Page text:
Wednesday, November 16, 2005

The Buffer Problem

The one thing that almost always derails good work are middlemen (or women). I don't mean traditional middlemen like people who outsource work, or who work with a supplier to deliver goods to consumers. I am talking about people who stand between you and the real decision-makers. They act as buffers.

These middle-folk like to be seen as the decision-makers, but they really just filter your ideas to the real decision-makers. Unfortunately, the real decision-makers never experience the thought process behind certain solutions. They are often fed a perspective by a party with a lot less at stake than they would have.

The problem with this is that solutions tend to suffer from fear-based decision-making, rather than innovative necessity. Ideas will become politically-correct solutions, solving no real problems except keeping most people from being offended. This leaves solutions on the trash heap of history. They are implemented, but they don't really compel anyone.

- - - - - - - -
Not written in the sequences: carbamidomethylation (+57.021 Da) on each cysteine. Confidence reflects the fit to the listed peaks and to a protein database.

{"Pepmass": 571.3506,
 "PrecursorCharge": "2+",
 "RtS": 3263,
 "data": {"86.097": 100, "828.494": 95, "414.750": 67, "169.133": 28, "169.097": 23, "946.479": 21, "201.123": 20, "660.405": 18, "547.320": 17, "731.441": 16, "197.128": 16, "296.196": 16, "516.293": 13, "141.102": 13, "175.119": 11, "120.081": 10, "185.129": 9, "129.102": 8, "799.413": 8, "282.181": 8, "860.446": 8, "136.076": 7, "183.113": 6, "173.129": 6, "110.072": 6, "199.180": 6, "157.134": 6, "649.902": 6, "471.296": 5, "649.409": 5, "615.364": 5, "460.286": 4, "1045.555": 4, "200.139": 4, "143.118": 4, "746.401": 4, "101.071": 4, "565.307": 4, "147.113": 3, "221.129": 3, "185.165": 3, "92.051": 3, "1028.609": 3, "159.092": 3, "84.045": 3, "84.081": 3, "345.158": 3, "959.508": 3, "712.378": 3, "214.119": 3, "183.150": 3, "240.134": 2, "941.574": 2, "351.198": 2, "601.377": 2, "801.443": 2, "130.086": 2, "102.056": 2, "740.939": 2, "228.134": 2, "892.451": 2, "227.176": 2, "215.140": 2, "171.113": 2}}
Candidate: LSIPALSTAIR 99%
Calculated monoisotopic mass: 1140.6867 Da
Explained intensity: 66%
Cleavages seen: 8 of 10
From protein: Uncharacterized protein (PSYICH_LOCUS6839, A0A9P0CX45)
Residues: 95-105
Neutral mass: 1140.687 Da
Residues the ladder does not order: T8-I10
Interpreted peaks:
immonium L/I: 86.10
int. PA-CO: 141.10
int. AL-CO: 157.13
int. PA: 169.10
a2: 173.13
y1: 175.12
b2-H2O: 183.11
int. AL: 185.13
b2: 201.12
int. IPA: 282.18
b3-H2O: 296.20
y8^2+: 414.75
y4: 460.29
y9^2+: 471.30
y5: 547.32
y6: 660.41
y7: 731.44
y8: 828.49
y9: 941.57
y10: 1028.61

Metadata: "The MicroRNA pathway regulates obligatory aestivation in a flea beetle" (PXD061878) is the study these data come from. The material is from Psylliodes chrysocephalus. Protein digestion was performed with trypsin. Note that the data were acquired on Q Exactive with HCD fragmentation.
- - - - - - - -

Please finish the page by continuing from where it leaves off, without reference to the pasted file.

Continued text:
Graphic design works the same way. Usually graphic design is sought because there is a problem to solve: increase market share, create awareness, build a brand, support an important information dissemination. But when the buffer effect happens, the design process slowly becomes an impact management process, rather than an innovative solution creation process.

In other words, instead of supporting important information dissemination, the problem morphs into design and writing that meets some internal needs. The end result is something that internal stakeholders and individuals will think is an okay solution, but the intended audience just isn't moved or enlightened by it.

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